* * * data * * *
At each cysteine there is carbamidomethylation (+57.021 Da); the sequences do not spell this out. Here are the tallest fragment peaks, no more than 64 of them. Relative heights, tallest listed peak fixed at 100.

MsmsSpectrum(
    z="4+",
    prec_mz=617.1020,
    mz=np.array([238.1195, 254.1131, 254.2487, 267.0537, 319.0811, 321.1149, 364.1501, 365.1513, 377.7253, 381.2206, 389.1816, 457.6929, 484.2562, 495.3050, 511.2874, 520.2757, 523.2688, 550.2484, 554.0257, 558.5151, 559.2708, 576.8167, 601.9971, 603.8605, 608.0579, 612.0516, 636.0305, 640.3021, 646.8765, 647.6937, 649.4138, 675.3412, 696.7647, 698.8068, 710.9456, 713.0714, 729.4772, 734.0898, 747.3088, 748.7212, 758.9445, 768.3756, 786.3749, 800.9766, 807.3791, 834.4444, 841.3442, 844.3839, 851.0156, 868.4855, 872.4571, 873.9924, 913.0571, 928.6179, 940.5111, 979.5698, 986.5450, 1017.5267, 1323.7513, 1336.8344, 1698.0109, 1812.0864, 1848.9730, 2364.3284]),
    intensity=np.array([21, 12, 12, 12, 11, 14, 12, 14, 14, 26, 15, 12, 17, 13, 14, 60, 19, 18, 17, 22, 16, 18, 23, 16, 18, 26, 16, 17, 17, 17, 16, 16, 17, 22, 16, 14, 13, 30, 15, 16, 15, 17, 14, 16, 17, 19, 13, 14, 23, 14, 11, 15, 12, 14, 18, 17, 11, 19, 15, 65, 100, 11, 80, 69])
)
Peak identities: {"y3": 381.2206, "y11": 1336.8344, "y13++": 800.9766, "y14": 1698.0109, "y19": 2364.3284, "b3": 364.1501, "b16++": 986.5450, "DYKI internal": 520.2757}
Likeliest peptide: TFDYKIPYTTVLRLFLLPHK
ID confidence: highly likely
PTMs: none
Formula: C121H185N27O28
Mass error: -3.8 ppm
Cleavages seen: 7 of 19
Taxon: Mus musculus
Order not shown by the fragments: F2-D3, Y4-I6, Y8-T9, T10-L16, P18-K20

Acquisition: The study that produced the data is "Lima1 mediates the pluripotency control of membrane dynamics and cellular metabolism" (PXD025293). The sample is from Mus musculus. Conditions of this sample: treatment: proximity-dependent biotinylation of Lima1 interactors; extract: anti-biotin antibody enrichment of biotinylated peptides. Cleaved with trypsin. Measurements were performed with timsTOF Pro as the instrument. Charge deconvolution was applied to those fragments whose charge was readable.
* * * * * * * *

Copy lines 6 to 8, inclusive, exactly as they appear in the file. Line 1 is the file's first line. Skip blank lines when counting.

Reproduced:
    intensity=np.array([21, 12, 12, 12, 11, 14, 12, 14, 14, 26, 15, 12, 17, 13, 14, 60, 19, 18, 17, 22, 16, 18, 23, 16, 18, 26, 16, 17, 17, 17, 16, 16, 17, 22, 16, 14, 13, 30, 15, 16, 15, 17, 14, 16, 17, 19, 13, 14, 23, 14, 11, 15, 12, 14, 18, 17, 11, 19, 15, 65, 100, 11, 80, 69])
)
Peak identities: {"y3": 381.2206, "y11": 1336.8344, "y13++": 800.9766, "y14": 1698.0109, "y19": 2364.3284, "b3": 364.1501, "b16++": 986.5450, "DYKI internal": 520.2757}